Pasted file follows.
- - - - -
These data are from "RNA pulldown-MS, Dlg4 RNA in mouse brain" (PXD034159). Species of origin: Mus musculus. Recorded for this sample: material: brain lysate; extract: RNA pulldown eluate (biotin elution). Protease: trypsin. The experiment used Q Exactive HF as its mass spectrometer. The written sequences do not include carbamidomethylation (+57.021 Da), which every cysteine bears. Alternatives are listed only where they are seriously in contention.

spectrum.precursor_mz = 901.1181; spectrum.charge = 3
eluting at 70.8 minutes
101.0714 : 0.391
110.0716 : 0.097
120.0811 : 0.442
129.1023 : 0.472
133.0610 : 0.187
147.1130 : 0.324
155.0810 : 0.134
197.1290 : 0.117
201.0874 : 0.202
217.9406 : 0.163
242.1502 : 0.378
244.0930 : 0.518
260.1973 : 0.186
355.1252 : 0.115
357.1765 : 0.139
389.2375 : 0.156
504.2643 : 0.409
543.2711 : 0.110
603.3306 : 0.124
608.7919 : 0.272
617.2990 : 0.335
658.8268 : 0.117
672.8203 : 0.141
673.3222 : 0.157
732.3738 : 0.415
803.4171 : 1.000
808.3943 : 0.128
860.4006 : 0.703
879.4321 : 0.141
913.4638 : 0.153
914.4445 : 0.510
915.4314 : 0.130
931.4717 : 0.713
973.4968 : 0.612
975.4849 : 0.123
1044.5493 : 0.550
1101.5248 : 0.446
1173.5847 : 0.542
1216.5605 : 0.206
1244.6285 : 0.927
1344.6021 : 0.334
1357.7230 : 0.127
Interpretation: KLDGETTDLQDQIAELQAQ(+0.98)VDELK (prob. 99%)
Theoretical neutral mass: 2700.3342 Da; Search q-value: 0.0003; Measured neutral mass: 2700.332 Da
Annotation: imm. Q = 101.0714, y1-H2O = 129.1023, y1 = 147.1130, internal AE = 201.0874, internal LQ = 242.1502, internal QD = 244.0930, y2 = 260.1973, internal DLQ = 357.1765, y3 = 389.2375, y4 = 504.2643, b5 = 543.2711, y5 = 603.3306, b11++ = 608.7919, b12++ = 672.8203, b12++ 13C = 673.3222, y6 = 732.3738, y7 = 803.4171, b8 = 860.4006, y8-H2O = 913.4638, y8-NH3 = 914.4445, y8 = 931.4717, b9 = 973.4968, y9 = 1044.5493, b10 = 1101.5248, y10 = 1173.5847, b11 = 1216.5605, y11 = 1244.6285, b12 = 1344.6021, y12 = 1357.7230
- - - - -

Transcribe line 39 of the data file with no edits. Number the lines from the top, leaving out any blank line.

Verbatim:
1044.5493 : 0.550